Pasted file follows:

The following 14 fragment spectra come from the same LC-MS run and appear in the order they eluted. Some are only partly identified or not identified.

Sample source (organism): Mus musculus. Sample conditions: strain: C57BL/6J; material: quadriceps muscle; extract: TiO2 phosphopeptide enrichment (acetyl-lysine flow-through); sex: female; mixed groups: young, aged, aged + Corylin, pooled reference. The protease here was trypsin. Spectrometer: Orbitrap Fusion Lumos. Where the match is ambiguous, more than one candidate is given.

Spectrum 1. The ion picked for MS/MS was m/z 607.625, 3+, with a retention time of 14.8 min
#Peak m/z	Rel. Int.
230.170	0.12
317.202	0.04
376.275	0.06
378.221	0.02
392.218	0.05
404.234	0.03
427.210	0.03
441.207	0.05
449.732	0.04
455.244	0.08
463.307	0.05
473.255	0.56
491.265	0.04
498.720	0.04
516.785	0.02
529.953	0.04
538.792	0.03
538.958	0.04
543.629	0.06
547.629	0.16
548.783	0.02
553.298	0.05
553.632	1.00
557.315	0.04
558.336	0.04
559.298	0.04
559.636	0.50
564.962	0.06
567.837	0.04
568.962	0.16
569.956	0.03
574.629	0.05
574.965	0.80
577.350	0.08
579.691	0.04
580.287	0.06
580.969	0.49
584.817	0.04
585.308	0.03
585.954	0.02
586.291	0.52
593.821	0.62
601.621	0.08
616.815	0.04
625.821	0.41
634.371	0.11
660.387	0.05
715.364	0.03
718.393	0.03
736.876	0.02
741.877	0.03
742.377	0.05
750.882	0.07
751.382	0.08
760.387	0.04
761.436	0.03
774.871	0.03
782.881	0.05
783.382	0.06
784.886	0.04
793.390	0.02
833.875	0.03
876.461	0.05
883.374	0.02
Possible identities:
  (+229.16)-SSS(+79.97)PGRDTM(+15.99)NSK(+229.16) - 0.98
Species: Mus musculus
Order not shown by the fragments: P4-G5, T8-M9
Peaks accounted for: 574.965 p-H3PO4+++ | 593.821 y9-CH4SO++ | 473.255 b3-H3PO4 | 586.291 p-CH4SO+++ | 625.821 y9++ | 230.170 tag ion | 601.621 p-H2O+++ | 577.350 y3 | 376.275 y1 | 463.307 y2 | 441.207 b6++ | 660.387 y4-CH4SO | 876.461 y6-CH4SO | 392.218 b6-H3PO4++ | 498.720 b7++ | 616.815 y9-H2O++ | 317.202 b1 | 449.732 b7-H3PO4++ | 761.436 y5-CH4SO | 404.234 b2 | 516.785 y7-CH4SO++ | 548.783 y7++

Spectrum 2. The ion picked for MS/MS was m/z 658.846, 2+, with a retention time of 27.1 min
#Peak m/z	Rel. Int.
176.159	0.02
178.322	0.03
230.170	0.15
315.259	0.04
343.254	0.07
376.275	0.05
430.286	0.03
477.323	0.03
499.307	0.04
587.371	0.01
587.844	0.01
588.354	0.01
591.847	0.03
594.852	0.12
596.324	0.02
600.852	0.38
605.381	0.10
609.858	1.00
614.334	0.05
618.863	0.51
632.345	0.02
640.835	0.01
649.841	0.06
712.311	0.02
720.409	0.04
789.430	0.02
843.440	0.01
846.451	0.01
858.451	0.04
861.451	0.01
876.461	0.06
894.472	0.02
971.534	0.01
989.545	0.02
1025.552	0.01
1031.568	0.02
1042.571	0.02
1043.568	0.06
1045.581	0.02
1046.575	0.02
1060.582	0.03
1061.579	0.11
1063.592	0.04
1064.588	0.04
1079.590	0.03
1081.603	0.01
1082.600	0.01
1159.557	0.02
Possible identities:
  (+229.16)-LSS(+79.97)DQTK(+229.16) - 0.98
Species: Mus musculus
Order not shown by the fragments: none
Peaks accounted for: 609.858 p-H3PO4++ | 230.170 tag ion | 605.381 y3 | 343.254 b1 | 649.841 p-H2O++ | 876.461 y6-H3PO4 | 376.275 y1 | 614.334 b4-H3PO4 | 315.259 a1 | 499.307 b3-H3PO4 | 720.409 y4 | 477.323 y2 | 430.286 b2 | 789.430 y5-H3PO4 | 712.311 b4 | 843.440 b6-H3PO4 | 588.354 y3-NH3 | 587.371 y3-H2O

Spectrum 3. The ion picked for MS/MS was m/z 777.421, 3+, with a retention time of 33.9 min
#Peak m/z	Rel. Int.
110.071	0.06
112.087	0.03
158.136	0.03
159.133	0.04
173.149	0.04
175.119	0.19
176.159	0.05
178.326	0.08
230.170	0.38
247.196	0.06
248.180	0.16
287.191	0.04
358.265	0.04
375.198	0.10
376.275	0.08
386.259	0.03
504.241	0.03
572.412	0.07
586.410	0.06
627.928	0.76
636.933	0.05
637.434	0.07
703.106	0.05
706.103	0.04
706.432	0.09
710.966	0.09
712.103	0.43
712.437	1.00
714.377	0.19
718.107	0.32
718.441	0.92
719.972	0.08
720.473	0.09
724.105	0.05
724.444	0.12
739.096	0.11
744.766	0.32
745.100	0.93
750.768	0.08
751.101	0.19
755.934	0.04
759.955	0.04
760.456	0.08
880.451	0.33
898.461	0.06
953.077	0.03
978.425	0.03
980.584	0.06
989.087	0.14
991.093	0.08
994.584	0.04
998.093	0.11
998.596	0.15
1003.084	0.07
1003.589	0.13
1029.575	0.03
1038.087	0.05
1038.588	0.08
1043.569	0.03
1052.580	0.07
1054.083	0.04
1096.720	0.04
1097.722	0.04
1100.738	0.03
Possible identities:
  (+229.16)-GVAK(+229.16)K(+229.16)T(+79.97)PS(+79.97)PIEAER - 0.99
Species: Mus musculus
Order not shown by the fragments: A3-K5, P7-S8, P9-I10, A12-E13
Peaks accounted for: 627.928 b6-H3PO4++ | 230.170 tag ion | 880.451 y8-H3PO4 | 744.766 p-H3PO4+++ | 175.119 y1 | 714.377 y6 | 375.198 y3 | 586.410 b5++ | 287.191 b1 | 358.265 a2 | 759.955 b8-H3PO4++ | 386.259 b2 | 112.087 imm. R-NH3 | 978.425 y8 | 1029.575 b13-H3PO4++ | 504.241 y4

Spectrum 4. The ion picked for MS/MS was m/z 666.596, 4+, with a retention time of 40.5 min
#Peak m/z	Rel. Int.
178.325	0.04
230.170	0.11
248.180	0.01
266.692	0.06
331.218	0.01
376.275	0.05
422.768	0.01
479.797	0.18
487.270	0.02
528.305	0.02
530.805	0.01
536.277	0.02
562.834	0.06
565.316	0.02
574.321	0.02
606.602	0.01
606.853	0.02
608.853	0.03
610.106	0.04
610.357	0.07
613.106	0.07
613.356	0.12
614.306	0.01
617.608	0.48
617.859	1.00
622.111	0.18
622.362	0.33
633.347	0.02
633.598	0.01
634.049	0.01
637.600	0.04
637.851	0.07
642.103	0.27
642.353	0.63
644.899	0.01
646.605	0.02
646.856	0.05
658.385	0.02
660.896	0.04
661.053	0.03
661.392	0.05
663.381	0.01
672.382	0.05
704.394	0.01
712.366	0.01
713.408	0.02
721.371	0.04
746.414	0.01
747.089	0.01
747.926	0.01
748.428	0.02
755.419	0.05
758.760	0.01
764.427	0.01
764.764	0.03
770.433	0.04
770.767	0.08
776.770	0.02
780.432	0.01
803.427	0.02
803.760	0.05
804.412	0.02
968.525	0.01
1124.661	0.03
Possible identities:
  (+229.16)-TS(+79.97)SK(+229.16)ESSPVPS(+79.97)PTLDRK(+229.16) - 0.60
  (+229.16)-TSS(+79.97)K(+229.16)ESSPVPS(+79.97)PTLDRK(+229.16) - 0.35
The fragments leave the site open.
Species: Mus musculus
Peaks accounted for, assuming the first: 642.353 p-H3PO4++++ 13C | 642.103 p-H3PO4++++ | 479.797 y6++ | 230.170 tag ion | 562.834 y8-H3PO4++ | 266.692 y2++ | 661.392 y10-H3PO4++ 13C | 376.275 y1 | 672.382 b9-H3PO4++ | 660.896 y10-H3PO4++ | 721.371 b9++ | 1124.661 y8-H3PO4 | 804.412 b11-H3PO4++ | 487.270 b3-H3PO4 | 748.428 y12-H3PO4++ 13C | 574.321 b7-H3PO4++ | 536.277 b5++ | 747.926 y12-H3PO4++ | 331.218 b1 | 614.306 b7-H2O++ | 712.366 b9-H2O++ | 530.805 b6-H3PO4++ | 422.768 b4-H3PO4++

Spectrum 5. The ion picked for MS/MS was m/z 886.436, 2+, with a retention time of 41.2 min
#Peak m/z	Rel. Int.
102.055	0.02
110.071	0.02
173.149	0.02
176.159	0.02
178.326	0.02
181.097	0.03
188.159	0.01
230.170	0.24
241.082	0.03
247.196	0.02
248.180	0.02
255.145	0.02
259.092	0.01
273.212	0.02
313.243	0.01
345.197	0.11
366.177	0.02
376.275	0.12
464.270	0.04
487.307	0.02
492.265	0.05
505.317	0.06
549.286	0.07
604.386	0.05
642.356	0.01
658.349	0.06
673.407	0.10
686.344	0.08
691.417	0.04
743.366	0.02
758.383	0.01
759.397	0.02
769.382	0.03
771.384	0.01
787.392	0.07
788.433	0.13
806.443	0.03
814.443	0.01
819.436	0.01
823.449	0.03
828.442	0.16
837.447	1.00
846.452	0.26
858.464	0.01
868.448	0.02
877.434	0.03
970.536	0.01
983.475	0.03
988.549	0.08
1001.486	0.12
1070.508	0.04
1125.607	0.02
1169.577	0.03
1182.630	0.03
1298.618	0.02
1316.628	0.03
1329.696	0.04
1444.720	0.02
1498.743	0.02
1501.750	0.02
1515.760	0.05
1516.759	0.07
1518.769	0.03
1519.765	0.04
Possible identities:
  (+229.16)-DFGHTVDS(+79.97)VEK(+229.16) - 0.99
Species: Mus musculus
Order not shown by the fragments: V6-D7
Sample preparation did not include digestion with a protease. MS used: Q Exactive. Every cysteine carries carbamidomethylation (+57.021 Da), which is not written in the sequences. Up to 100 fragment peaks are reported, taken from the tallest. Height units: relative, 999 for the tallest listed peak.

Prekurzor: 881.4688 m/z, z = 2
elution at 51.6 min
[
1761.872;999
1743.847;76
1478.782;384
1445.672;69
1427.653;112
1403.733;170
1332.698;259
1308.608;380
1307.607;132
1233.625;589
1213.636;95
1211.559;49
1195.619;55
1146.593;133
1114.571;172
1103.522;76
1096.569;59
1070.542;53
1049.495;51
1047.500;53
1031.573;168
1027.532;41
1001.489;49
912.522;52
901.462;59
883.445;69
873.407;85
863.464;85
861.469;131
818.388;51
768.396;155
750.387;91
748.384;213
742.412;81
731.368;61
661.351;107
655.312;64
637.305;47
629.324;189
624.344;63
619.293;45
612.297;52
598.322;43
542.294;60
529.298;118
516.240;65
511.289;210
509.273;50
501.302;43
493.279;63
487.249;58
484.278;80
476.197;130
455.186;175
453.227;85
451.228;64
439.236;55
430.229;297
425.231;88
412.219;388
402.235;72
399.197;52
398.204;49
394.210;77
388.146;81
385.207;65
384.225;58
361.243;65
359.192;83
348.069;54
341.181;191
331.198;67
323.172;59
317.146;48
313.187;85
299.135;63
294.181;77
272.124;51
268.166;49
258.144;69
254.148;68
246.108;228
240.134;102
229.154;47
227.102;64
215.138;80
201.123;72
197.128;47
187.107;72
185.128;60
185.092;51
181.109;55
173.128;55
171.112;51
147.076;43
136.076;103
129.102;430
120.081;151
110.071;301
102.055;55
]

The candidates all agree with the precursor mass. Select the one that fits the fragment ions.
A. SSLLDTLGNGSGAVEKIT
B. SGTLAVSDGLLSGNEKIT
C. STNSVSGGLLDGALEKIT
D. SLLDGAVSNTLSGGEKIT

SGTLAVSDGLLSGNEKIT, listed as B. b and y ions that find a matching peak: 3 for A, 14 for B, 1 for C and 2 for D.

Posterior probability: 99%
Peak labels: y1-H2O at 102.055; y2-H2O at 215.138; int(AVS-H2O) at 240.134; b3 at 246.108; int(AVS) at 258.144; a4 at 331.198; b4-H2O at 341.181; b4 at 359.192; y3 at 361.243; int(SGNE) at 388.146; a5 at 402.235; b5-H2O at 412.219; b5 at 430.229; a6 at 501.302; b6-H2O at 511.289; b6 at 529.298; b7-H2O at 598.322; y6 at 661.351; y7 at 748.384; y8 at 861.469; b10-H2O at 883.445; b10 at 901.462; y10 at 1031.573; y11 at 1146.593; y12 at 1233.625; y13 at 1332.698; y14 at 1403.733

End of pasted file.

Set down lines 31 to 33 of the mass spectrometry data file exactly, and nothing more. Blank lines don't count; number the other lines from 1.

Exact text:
559.636	0.50
564.962	0.06
567.837	0.04